Tuesday, September 18, 2012

Ethiopia: The Barber Shop

During my second week in Ethiopia, my hair had become too shaggy to ignore. It was time to venture out to the barber shop.

There are plenty of barbers to be found in Addis Ababa, but I decided to try the shop closest to my house. It was about half a block away.

The shop had two chairs, but only one was in use. The second chair was holding a pile of laundry. There was a handy poster on the door showing a variety of hairstyles, but alas they were all for African hair. Just outside the door, there was an old woman roasting some type of grain on a small clay stove.

When I entered the shop, the barber motioned for me to take a seat. Then he covered me with a drop cloth and secured the neck opening with a strip of paper. He then began to ready his equipment. All the while, neither of us had spoken a word.

For his preparations, the barber pulled out his shaver and laid out several guide combs of different lengths. Then he squirted some purple fluid in a small metal trough and lit it on fire. At first I thought he was lighting incense or something, but that wasn't the case. The fire was for sterilizing the shaver. For the better part of a minute, the barber ran the head of the clippers back and forth through the flame. Then he extinguished the fire, attached a guide to the clippers, and started shaving the side of my head. Still, not a word had been spoken.

Once he finished the right side of my head, he broke the silence.

"Is that short enough?" he asked.

"Yes," I said. I'm a pretty easy customer.

"Make the rest the same?" he asked.

"No," I replied. "Let's leave the top a bit longer."

"OK," he answered and went to work.

He shaved the left side to match the right, and then he attached a longer guide comb to use on the top. Before he continued, he pulled out an old toothbrush and cleaned off the shorter guide and put it away. This guy was meticulous about keeping his work space clean.

Not long after he started on the top, he stopped and changed guide combs again. Personally, I couldn't tell any difference between the two guides, but I'm no expert. As before, he cleaned the one he had finished with and put it away.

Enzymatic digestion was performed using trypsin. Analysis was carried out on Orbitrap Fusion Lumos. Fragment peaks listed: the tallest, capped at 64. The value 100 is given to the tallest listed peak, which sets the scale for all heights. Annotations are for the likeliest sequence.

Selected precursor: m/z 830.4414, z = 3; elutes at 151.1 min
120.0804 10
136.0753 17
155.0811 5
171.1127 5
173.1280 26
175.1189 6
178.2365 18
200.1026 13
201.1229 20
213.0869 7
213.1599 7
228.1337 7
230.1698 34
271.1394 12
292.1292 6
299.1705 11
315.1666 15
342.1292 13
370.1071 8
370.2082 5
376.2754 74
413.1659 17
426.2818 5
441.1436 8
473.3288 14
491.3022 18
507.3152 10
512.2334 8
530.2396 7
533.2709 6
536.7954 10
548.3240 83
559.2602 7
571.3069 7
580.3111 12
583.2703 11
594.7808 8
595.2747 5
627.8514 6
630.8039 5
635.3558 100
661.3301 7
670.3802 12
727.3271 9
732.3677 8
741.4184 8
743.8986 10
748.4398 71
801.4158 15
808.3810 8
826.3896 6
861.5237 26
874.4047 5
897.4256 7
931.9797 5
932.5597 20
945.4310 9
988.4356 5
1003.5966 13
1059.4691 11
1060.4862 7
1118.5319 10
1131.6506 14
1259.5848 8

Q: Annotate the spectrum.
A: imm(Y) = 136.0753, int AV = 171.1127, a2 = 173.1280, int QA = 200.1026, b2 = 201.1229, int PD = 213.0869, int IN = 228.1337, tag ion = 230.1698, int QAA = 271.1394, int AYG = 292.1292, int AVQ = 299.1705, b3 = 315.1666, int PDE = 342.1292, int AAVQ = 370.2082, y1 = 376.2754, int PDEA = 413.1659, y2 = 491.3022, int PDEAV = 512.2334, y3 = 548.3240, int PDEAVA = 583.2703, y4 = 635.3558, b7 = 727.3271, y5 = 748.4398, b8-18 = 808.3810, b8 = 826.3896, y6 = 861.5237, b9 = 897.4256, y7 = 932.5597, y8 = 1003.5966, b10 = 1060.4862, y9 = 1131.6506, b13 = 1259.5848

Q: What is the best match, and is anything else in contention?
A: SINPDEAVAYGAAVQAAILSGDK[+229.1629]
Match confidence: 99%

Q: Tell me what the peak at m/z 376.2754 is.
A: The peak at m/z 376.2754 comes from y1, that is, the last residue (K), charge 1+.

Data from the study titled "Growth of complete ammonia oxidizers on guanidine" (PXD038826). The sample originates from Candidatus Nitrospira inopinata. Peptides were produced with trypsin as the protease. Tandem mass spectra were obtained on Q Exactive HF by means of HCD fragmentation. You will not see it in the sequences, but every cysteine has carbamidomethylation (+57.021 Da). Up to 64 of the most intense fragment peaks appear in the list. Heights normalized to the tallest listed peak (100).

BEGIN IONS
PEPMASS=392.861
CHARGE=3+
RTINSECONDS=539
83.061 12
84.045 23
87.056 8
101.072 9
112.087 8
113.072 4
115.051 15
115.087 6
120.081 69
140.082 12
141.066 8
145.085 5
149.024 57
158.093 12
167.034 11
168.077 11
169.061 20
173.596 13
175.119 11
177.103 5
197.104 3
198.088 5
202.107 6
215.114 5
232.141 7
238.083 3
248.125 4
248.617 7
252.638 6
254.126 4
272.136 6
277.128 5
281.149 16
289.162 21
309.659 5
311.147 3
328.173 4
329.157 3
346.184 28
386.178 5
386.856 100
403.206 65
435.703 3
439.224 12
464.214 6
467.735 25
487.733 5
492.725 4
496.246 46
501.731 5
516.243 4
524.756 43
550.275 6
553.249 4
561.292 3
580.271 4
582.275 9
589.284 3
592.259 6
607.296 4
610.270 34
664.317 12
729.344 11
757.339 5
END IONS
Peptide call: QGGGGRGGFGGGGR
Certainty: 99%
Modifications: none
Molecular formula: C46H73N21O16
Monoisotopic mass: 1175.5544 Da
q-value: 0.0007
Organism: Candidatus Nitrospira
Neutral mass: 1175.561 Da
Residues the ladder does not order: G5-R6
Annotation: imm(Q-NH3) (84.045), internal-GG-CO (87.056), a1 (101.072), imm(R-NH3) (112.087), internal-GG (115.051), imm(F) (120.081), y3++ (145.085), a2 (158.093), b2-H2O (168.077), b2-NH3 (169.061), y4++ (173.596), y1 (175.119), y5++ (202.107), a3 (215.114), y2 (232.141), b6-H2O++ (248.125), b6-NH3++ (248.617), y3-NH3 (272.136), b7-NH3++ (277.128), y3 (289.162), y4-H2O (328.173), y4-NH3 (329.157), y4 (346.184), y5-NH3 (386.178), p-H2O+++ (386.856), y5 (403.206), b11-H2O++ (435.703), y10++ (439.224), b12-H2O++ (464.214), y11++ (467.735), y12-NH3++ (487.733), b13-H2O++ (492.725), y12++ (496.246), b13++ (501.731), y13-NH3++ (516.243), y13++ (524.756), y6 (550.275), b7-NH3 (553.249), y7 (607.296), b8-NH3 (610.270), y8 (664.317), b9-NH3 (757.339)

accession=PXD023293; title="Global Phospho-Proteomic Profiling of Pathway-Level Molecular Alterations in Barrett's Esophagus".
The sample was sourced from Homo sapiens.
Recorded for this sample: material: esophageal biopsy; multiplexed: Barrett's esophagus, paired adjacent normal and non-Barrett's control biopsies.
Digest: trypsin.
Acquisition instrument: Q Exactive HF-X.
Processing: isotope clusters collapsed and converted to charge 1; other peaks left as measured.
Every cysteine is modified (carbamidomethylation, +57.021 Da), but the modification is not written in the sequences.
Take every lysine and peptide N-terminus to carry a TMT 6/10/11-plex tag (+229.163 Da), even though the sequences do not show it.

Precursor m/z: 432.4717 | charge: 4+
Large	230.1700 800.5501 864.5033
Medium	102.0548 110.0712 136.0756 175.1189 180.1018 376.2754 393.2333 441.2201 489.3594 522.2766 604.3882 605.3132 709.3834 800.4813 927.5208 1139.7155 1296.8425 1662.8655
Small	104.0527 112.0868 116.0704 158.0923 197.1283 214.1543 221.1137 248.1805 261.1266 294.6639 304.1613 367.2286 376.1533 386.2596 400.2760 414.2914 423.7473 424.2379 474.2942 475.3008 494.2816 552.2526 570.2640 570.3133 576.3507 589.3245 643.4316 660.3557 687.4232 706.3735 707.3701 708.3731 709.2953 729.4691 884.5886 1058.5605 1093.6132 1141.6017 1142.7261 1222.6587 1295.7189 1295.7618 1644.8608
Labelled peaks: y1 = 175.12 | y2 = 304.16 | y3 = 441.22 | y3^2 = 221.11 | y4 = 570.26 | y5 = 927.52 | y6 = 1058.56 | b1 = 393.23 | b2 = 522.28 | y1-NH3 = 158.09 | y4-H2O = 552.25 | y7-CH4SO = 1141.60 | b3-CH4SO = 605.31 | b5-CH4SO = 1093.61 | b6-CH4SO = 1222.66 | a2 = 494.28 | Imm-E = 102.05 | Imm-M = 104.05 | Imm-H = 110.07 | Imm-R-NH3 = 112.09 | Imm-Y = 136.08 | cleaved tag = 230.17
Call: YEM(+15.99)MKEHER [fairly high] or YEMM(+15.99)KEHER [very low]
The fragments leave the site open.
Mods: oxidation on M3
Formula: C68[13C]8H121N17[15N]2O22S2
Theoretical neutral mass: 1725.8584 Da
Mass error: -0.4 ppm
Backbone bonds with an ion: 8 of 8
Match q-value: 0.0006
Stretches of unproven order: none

He must have spent ten minutes shaving the top of my head, and he changed guide combs probably ten times. I got the sense that he wasn't used to cutting "European" hair, and he was learning as he went along. After our initial brief conversation, he didn't say anything more. Language barrier aside, I think he was too focused on the haircut for chit-chat.

Once he had clippered my hair down to his liking, he switched to scissors. He used them to cut individual hairs that had eluded the clippers.

When he finished with the scissors, he went back to the clippers and started working on the top again. Very little hair was being cut at this point.

By now, another customer had appeared, and the old woman had set aside her grain roasting to watch the action. She was leaning in the doorway.

When the top was finally ready, he started the trim work. He removed half my sideburns, as I requested, and cropped the front of my hair short. Then he shaved around my ears and the back of my neck. For the final touch, he squared my temples with hard corners.

Then he dusted me off and removed the drop cloth.

"I wash, or you wash at home?" he asked.

"I'll wash at home."

All that was left now was for me to pay, so I asked him the price of the haircut.

I could see the wheels turning in his head as the barber conjured up the price.

"25 birr (about $1.40)," he announced.

A few days before, I had popped into a different barber shop and asked the price of a haircut. That barber had told me 15 birr, which meant that my barber was most likely tacking on a 10-birr faranji mark-up.

While I was aware of the mark-up, I didn't really mind. It was a small amount of money, and besides, he had done a pretty respectable job on the haircut. I gave him the 25 plus a tip.

That said, I will probably shop around next time in hopes of finding a barber who isn't such a man of few words.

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